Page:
The city of Bend has majorly bungled in its handling of the surface water improvement project, but it is not too late to engage the public and salvage credibility.
We agree with the city that investing in infrastructure is important. We agree the surface water source is valuable and should be protected. But for years, city leadership has mostly ignoring a group of environmentalists and business and political leaders—who ordinarily do not agree—as they have practically begged to be involved in the decision-making on SWIP.
This group, which has grown to include the majority of voters, has watched as City Manager Eric King has shepherded staff recommendations and council positions instead of encouraging the council to thoroughly and dispassionately engage with the public on alternatives, particularly to a controversial 10-mile pipe.
City Councilor Mark Capell, the project's loudest cheerleader, continues to complain that it's a small minority of people who oppose the SWIP. This is simply not true and shows us just how out of touch Capell is with broad public opinion.
Voters tried to tell Capell and the rest of the council this in the November election.
Sally Russell, running on a promise to oppose SWIP, defeated Kathie Eckman, a seven-term incumbent who vigorously backed it. Voters also elected newcomers Doug Knight, a civil engineer who also opposed the project, and Victor Chudowsky, who promised to re-evaluate the city's decision. Along with re-elected incumbent Jim Clinton, a studied pragmatist who wanted to scale back the plan, these councilors offered the hope of reversing or altering course.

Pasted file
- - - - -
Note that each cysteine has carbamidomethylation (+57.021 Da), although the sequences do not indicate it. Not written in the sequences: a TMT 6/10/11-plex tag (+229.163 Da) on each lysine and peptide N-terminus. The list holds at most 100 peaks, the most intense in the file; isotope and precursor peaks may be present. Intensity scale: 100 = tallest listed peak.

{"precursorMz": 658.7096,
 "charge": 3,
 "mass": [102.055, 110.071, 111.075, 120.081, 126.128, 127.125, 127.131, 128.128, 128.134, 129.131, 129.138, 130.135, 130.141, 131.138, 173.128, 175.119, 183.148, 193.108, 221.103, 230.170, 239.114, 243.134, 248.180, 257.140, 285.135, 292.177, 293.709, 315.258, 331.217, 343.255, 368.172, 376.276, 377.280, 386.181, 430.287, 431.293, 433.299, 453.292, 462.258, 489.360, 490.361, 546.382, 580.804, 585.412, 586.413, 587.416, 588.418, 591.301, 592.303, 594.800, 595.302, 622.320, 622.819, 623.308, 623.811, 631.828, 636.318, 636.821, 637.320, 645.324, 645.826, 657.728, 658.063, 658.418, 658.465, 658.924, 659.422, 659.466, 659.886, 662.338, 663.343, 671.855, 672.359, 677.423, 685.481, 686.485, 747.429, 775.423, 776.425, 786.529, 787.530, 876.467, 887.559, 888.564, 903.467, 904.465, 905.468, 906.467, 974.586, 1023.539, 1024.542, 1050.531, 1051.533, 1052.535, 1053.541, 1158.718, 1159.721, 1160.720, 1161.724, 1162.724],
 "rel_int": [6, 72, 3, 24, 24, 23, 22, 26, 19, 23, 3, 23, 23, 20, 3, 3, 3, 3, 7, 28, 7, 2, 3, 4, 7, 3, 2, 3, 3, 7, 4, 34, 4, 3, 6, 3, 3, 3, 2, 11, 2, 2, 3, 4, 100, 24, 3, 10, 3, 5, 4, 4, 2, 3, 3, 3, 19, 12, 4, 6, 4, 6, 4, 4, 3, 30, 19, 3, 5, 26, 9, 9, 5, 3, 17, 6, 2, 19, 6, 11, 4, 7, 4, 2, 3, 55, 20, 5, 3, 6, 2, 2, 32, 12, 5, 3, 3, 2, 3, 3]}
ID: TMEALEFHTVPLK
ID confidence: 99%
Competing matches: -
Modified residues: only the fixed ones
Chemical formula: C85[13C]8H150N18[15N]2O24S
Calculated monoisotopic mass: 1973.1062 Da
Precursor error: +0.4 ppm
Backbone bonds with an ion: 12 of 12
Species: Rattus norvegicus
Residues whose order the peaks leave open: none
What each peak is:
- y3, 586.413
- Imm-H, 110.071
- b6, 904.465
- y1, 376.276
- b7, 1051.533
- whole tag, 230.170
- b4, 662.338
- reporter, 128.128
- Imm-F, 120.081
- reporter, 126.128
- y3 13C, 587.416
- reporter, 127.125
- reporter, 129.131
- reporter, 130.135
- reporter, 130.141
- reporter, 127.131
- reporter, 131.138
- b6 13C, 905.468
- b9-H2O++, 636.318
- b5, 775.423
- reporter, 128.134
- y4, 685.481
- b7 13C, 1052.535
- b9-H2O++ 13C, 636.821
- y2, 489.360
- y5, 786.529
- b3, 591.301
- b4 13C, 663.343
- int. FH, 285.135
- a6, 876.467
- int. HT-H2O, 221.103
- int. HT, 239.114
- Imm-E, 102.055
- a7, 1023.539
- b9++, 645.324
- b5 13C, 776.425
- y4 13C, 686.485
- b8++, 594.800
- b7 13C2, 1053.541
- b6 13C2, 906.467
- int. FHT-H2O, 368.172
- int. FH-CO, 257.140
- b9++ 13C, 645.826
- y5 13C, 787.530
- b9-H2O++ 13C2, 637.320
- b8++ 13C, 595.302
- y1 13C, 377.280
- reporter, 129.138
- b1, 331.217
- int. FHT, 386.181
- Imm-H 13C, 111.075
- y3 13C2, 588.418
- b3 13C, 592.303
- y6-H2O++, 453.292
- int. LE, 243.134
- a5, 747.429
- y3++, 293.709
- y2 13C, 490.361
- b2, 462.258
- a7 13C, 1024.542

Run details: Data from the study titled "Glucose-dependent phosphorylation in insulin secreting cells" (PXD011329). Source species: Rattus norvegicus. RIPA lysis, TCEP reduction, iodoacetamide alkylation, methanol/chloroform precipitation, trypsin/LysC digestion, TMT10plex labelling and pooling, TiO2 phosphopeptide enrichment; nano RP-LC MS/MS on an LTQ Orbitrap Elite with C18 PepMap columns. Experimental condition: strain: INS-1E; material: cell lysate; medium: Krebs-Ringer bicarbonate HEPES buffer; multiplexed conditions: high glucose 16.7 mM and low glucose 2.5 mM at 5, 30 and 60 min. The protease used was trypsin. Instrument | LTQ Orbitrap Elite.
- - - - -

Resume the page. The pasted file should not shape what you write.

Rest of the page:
That hope was stymied Feb. 6 when Chudowsky, saying the city's current investment in the 10-mile pipe had eliminated the benefit of alternatives, voted with Mark Capell, Scott Ramsay and Jodie Barram to proceed with the large-pipe portion of SWIP.
On Feb. 20, a split city council again voted down the widely supported effort to reconsider our water infrastructure plans. After hearing mostly critical comments for two and a half hours, the same majority still rejected the expectations of this community that it hold a broad public input process on the pipe portion of the project.
Capell and other councilor's tell-it-to-the-hand obstinacy has now raised ratepayer frustration to a new high exemplified by the Bend Area Chamber of Commerce's recent announcement that it's hiring a neutral third party to evaluate SWIP.
Yes, this gravely botched decision-making process has alienated even the city's allies and has diminished the city's chances of winning voter support for bond issues and tax levies. The community's deepening mistrust of local government could even hurt the Bend-La Pine Schools' proposed $98 million bond issue on the May ballot.
If the council's decisive majority wants to regain credibility and win support for SWIP it needs to convince skeptics that the plan is worth what it will cost ratepayers.
The city can't begin laying pipe any sooner than mid-August. It has this one last window of opportunity to atone for its flagrant disregard for the wishes of the voters. It should conduct an exemplary reconsideration process, fully informing the public of its options and welcoming input. Until it does, we're giving the council a swift boot to the rear.